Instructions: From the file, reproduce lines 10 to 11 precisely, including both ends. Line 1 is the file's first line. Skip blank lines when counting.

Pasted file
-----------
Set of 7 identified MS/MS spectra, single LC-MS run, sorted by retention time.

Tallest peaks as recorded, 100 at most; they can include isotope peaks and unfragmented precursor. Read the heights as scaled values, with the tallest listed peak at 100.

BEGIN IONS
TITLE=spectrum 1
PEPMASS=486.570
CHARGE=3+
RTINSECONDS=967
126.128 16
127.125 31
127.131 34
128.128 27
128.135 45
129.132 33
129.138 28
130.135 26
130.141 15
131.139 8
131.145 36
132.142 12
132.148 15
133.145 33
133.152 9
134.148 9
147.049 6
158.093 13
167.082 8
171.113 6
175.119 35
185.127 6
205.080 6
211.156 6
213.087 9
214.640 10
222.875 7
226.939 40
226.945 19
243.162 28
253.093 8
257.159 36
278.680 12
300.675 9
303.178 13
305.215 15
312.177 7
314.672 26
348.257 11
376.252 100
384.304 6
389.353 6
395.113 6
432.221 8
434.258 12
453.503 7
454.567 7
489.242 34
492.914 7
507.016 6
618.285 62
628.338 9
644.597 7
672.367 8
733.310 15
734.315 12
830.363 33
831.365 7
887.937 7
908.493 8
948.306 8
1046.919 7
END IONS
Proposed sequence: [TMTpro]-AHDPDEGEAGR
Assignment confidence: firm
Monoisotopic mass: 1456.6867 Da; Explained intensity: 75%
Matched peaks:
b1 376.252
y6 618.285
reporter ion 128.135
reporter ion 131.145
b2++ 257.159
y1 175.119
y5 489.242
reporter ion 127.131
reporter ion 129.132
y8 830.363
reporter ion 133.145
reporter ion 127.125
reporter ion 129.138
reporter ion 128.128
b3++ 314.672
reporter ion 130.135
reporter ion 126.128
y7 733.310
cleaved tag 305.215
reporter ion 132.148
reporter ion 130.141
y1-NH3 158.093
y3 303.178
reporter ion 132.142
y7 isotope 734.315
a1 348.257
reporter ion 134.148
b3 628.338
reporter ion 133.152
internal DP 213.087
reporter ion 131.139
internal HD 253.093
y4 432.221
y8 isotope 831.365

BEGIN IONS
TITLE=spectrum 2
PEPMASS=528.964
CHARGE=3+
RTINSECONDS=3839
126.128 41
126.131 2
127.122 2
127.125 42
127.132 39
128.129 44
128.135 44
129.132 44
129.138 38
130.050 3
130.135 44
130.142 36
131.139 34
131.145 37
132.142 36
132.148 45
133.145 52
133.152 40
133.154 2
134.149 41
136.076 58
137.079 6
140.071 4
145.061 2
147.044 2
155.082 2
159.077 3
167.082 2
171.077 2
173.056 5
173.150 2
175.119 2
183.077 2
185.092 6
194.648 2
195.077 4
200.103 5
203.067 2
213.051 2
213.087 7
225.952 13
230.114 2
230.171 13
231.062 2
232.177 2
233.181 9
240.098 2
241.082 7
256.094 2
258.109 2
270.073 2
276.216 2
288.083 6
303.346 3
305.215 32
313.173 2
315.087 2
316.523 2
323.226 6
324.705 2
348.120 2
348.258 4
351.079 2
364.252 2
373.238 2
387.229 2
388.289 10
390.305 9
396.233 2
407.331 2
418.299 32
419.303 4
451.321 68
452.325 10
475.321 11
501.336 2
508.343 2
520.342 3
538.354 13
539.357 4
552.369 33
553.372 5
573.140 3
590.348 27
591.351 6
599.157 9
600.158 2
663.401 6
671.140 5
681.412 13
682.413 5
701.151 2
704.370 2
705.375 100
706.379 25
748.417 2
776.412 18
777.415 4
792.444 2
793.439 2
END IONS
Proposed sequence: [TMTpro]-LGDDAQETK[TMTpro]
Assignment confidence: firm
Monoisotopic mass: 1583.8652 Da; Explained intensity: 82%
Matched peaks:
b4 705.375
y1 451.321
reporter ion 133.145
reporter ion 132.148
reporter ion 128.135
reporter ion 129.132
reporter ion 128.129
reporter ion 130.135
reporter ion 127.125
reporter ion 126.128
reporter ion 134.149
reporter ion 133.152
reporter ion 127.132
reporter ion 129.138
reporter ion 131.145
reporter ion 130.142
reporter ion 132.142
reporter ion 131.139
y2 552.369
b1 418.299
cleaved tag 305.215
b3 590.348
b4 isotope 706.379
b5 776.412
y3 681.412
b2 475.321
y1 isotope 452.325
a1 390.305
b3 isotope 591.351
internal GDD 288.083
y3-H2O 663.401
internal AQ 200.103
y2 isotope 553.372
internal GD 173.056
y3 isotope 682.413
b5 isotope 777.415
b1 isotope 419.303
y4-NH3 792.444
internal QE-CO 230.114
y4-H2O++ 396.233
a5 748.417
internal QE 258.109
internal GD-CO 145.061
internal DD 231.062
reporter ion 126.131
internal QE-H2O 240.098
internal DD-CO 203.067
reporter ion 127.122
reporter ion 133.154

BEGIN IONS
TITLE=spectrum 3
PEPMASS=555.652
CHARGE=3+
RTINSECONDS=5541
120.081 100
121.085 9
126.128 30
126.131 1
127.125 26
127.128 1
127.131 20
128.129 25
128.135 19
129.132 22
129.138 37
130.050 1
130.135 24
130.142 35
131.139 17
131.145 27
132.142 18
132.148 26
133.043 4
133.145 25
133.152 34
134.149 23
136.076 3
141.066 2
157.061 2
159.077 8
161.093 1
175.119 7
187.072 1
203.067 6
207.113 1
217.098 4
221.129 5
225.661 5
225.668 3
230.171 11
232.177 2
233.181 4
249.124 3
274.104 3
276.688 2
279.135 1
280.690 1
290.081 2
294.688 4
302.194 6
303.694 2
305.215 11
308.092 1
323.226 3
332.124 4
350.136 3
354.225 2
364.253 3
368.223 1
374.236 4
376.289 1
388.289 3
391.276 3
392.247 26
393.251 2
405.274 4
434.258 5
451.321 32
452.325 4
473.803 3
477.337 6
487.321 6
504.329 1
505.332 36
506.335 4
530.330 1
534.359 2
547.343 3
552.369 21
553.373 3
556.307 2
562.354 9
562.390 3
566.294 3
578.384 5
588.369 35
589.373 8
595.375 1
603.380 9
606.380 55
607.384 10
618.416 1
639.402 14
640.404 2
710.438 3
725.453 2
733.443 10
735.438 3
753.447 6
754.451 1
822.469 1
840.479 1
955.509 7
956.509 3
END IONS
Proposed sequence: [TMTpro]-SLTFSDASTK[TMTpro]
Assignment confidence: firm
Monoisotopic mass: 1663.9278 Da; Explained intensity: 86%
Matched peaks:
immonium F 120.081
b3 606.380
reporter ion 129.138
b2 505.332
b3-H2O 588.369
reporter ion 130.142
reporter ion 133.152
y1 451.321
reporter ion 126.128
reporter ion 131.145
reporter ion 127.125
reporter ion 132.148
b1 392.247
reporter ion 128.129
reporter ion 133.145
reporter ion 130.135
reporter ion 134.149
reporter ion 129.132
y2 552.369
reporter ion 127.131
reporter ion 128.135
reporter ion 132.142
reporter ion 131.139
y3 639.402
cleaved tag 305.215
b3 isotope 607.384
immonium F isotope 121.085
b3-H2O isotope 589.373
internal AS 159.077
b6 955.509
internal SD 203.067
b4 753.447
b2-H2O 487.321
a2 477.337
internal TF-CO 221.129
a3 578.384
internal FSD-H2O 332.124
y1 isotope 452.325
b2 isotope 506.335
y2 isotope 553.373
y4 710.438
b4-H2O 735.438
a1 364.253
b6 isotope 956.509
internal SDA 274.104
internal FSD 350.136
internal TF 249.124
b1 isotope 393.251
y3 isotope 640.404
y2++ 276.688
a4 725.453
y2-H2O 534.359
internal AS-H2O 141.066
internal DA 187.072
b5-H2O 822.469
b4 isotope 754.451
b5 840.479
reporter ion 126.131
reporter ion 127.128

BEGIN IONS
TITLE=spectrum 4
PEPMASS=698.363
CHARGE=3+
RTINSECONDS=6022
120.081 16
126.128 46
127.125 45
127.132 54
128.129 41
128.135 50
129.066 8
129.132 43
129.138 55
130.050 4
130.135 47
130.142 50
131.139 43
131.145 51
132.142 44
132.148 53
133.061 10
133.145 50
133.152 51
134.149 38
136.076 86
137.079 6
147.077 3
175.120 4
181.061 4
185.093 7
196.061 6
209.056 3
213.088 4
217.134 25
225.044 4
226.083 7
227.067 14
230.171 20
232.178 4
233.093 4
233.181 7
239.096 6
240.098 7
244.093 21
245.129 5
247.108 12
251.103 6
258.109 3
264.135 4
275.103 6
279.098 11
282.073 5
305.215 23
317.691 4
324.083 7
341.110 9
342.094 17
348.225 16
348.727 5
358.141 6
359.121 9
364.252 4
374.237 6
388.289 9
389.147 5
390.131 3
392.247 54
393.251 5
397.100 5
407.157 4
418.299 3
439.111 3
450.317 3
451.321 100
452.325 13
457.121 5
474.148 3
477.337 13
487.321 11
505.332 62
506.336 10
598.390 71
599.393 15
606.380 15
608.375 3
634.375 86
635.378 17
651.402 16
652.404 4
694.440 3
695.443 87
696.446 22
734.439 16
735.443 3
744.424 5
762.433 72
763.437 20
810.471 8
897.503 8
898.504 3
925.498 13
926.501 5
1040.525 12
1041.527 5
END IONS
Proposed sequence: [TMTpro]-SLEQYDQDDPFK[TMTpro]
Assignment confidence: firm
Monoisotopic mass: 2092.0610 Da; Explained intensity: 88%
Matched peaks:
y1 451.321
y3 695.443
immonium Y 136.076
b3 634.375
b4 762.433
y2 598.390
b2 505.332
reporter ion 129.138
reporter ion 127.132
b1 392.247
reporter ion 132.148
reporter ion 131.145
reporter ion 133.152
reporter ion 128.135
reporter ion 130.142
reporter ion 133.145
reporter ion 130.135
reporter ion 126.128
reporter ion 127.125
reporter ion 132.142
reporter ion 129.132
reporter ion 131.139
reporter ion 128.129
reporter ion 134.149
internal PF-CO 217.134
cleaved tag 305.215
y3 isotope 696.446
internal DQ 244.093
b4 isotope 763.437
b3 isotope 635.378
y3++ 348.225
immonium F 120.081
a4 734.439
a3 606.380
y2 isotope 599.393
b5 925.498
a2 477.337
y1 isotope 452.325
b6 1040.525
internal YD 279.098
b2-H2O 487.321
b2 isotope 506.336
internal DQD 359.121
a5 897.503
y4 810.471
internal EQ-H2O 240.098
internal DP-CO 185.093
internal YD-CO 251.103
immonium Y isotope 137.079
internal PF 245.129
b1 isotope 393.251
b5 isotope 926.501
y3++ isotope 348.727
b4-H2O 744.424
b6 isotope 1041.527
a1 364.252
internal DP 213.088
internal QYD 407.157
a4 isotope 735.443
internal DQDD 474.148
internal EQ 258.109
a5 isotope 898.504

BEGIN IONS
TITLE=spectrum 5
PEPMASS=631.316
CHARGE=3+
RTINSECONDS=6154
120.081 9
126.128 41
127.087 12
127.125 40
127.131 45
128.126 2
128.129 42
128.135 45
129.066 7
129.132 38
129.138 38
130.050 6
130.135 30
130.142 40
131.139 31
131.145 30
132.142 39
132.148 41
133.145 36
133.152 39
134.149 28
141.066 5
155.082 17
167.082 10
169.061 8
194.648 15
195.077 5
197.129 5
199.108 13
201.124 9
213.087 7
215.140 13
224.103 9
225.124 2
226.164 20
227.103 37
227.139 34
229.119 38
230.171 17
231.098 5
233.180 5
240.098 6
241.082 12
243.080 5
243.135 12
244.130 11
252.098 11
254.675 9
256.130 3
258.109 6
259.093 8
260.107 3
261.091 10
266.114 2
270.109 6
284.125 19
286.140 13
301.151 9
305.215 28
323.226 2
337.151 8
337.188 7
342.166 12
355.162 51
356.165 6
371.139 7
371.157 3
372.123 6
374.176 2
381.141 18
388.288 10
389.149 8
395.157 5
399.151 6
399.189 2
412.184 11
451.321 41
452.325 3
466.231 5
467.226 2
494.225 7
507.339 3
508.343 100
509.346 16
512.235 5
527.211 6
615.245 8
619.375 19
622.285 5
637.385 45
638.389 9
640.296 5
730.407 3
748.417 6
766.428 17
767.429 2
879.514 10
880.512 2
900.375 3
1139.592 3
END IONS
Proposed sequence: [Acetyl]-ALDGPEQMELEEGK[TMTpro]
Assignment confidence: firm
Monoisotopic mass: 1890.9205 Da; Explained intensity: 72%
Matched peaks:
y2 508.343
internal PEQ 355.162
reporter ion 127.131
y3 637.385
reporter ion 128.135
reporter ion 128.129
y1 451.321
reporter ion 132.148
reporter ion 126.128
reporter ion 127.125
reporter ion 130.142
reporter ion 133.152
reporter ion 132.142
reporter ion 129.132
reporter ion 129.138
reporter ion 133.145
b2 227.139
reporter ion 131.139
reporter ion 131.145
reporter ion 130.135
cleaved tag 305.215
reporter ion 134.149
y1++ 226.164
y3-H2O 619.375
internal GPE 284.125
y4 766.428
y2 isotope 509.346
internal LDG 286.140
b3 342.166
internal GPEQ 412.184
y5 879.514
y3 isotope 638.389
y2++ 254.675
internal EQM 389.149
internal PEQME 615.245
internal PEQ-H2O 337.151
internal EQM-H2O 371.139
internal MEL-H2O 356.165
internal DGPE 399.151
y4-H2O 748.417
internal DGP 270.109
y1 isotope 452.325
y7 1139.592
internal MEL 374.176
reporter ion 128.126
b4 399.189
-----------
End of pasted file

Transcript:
127.131 34
128.128 27